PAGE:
Supply Shortages Boost Reshoring

Image courtesy of Alamy Feature.jpg
New manufacturing facilities and jobs are booming in North America.

Although the trend of bringing manufacturing back to North America seems new in the face of supply chain issues, this movement has been in gear for years. More than a decade ago, Design News began running stories about reshoring.

Ten years ago, North American manufacturers were getting impatient with production in Asia. Labor costs were rising in China, language and time-zone barriers were difficult, and the time and cost of shipping were issues. Most of all, companies wanted their production closer to their customers so they could be more responsive to customer needs.

Those concerns intensified dramatically during the pandemic and through the resulting supply chain shortages. So, it’s not surprising that reshoring gaining momentum. In addition to the issues stated above, we now have a White House that is quite happy to support domestic production, both in its rhetoric and in actual dollars.

Reshoring Is Getting Realer

According to a study by the Reshoring Institute, in 2021 the private and federal push for the domestic supply of essential goods pushed reshoring to add 261,000 manufacturing jobs. That brings the total number of reshored jobs announced since 2010 to1.3 million. For the second year in a row, jobs produced by reshoring grew by 100%. Additionally, the number of companies reporting new reshoring set a new record of over 1,800 companies.

Image courtesy of The Reshoring InitiativeReshoring initiative.png

A report from Kearney found that capital goods spending in the US increased in 2021 as more companies sought to invest in manufacturing assets in North America. The report noted that manufacturers were seeking the “best cost” instead of the “lowest cost.” They were weighing cost against other factors such as supply chain resiliency and sustainability. Companies began to look at each at whether there was enough critical mass in reshoring to build a supplier ecosystem – either domestically or in a nearshore location – that could rival China.

US Manufacturing Is on the Move

One company that has invested in US-based production is maxon precision motors, a division of maxon precision motors of Sachseln, Switzerland. The company opened a 59,000 sq. foot manufacturing facility in the Myles Standish Business Park in Taunton, Mass. The new building was designed to provide design engineering and production operations which are designed to significantly advance maxon’s presence and capabilities in North America.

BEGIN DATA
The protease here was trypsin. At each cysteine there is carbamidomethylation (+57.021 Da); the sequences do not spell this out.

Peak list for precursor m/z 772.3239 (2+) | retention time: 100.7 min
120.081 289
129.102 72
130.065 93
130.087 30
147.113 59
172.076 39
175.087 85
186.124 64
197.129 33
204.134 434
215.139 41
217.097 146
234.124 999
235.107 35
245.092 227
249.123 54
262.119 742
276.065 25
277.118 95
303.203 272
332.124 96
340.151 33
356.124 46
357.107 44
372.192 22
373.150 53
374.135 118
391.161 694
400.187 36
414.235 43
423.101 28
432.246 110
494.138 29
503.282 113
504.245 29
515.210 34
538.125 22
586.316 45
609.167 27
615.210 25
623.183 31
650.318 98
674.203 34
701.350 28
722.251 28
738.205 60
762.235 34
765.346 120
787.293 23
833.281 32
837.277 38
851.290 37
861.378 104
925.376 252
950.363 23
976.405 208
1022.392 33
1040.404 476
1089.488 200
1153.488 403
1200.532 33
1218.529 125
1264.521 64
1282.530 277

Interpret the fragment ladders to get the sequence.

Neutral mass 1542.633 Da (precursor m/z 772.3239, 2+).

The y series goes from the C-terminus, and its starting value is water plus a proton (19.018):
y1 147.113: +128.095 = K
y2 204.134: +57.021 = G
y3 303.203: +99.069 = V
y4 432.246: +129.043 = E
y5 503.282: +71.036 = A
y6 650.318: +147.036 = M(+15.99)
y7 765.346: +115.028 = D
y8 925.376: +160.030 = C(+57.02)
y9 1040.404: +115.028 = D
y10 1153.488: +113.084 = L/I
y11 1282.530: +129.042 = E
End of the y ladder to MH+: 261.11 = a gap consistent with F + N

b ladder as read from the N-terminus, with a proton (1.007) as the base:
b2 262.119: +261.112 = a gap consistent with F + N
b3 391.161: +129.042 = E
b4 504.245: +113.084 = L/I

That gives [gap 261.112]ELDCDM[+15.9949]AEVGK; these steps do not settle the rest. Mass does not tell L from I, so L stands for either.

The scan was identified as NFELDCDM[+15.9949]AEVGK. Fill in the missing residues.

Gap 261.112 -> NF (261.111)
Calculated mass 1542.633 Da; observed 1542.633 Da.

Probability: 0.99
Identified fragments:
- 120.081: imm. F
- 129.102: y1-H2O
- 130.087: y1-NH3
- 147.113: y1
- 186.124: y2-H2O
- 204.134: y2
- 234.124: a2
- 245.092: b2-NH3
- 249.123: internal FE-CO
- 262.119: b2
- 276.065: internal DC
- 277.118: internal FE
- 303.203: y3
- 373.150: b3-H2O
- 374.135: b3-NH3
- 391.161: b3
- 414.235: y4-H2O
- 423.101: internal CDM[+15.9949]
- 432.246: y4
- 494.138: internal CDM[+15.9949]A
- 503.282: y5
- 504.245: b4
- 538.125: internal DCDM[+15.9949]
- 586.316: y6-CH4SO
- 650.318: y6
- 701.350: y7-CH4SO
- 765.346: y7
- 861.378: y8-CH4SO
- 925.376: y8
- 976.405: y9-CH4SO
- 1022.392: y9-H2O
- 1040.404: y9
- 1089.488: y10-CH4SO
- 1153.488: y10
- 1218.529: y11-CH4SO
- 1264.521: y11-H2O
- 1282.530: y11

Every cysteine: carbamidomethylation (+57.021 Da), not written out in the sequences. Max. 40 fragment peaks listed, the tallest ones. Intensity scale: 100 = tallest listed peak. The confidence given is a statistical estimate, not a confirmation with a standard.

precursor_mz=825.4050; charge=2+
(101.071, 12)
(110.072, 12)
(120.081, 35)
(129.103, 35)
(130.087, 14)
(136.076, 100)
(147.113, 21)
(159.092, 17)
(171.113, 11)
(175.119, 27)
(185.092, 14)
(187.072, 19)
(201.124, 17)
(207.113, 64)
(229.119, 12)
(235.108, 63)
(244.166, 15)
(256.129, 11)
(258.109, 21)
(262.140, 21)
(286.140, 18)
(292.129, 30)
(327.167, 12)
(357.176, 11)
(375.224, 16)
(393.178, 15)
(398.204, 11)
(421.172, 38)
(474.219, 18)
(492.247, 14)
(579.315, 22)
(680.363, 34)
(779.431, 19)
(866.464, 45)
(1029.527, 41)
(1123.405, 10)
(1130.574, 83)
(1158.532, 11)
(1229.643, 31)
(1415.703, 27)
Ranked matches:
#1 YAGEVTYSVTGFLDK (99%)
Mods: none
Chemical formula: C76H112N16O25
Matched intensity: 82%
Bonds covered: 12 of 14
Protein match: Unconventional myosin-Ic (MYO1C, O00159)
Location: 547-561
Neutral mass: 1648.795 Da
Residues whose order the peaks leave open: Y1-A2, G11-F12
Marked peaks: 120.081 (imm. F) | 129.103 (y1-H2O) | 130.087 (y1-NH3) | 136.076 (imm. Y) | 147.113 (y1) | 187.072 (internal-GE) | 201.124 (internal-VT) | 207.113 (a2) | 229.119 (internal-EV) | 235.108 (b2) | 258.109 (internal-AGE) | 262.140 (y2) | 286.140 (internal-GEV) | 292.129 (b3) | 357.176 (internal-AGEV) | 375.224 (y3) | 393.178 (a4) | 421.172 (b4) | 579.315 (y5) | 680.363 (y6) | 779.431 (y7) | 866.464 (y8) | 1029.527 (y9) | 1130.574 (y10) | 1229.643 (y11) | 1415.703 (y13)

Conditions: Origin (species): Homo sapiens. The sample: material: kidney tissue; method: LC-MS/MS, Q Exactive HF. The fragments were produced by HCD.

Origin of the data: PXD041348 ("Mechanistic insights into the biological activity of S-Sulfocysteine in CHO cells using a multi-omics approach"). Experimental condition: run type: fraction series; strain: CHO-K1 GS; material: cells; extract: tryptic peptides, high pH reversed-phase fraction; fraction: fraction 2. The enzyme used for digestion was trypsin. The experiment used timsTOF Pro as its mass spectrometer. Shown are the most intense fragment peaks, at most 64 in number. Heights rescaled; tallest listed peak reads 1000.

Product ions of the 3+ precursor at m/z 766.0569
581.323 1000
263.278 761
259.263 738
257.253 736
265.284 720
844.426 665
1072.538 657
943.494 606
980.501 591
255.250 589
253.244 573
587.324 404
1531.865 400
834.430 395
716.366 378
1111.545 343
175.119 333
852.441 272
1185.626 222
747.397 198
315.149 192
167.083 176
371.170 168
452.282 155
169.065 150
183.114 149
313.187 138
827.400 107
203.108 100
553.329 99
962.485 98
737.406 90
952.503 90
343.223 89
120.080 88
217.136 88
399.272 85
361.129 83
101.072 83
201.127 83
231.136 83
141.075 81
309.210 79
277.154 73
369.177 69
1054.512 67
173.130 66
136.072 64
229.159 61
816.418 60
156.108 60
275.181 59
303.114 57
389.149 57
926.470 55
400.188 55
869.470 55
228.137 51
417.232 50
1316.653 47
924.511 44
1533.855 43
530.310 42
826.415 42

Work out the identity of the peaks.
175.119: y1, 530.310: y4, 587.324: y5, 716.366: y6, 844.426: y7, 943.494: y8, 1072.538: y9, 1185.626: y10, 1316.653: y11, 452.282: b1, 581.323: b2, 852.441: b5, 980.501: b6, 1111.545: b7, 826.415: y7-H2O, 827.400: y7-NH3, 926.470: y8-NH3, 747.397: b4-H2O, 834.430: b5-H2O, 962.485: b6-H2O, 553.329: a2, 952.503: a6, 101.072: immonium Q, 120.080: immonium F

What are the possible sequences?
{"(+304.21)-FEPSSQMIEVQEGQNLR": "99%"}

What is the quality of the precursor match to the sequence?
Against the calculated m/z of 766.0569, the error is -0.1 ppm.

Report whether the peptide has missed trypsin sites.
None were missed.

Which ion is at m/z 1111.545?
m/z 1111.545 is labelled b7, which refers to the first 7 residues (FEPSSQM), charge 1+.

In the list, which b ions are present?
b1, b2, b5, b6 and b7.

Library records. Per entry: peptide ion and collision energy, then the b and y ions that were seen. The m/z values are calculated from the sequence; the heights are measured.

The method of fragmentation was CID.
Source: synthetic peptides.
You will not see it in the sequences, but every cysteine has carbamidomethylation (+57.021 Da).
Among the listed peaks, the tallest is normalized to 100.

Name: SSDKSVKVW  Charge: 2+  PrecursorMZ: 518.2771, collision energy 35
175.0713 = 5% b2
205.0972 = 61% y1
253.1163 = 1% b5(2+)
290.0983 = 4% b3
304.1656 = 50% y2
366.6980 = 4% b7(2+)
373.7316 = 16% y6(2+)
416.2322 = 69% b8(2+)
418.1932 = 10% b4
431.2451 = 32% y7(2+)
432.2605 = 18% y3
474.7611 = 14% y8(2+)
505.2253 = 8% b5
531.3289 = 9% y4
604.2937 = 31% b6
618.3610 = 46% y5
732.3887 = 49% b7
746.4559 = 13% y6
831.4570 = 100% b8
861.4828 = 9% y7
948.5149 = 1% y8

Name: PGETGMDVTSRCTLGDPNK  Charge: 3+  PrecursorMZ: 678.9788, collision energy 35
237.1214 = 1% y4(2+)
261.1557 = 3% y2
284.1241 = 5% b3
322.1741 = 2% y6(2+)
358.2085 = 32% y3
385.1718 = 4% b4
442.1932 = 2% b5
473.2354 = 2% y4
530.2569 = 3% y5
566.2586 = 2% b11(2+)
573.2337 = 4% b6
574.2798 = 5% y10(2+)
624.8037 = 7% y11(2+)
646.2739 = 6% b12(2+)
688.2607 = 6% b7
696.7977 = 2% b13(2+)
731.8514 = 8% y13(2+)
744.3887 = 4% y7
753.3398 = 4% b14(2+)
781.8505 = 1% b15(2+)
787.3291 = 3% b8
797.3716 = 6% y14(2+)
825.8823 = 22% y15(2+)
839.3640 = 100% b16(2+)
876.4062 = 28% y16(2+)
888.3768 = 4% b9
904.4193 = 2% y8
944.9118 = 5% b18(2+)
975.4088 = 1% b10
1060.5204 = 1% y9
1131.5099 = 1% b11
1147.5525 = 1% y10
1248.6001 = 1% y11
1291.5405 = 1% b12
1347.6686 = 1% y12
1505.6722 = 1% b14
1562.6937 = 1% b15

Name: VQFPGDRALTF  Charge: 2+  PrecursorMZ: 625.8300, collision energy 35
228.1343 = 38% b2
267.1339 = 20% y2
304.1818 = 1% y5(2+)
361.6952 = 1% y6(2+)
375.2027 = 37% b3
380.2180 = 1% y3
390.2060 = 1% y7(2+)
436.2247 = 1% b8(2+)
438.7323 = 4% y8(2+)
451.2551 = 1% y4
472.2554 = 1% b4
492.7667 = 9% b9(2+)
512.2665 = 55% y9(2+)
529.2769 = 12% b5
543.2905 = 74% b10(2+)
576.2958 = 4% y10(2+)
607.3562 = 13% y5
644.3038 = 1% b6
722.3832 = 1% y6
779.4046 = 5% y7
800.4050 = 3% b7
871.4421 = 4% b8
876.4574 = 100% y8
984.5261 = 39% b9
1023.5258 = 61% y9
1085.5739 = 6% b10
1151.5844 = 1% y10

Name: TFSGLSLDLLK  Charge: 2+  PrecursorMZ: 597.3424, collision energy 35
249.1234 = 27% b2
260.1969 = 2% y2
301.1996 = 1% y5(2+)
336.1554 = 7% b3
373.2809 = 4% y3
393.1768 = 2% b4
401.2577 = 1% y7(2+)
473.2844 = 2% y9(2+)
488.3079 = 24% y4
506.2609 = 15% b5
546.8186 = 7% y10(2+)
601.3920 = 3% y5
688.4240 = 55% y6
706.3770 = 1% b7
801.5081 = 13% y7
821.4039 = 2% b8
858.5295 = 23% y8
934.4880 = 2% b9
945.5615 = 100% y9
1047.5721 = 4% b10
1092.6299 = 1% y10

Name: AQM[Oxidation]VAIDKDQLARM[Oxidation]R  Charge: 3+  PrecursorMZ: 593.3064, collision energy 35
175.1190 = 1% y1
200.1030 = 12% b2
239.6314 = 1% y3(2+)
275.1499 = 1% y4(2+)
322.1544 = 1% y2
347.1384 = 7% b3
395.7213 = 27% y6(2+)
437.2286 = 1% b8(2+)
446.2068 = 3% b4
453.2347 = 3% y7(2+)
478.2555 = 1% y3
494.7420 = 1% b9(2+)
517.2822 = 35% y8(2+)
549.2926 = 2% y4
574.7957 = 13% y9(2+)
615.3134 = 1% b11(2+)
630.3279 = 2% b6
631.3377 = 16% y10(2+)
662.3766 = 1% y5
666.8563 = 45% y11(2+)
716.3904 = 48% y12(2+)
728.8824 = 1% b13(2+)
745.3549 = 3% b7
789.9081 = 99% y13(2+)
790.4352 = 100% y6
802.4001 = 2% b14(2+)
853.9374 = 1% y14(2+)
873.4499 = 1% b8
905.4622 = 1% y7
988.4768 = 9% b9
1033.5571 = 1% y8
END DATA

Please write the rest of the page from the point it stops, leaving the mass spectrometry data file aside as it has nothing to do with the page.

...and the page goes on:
The facility expands maxon’s capabilities. According to maxon, US customers will benefit from closer collaboration that will provide value-added opportunities with a faster turnaround. Plus, a localized supply chain with domestic vendors will help build stronger customer relationships while reducing lead times.

Image courtesy of maxon1.jpg

Part of the decision to build a North American manufacturing facility is that the differential in labor costs has changed since the offshoring trend began in the 1990s. “In 1995, the difference in labor costs between North America and China was 30 times. Now it’s a matter of three,” Carsten Horn, application engineering manager at maxon, told Design News. “Transportation costs for offshore manufacturing are increasing. Just the pure numbers are putting pressure on US companies to reshore.”

As for building a supply ecosystem to support domestic production, maxon already had that in place globally. “We have is a worldwide network for selling and resourcing. We obtain components from Germany, France, and the Netherlands,” said Horn. “That gives us the ability to balance our supply. We’re a specialized market, with specialized suppliers.”

The proximity to customers was another aspect of the decision to produce goods in North America. “Being close to our customers was one of our goals,” said Horn. “You have the time advantage if you’re close. If there is a problem, you’re using the same language and you’re in the same time zone. If you combine that with other goals, it makes sense. That’s worth spending a few extra dollars.”

Deloitte Opens Smart Factory in Wichita, Kansas

Deloitte has announced the opening of The Smart Factory @ Wichita. The facility brings together collaborators that include AWS, Dragos, Infor, SAP, Siemens, and Wichita State University as well as builders such as Check Point, HPE, Tenable, ServiceNow, UiPath, Verizon, and more.

Image courtesy of DeloitteDeloitte.jpg

The goal of the “smart factory” is to use technology to solve difficulties in the supply chain. Deloitte noted that with increasing demand for products amid a volatile supply chain, labor shortages, and a fluctuating global economy, many manufacturers find themselves relying on outdated legacy systems. Organizations that engineer an end-to-end smart manufacturing operation can increase efficiency, sustainability, and cyber security. They can also use technology to build resilience.

The proximity to a US university is a handy benefit when creating a North American manufacturing facility. “As a manufacturing and technology hub, we continue to draw top talent and businesses to Wichita,” said Rick Muma, president of Wichita State University. “Wichita State University’s collaboration with Deloitte deepens opportunities for our students and community with access to the world’s top innovators and futurists coming through The Smart Factory @ Wichita.” 

Hide comments
account-default-image

Comments

  • Allowed HTML tags: <em> <strong> <blockquote> <br> <p>

Plain text

  • No HTML tags allowed.
  • Web page addresses and e-mail addresses turn into links automatically.
  • Lines and paragraphs break automatically.
Publish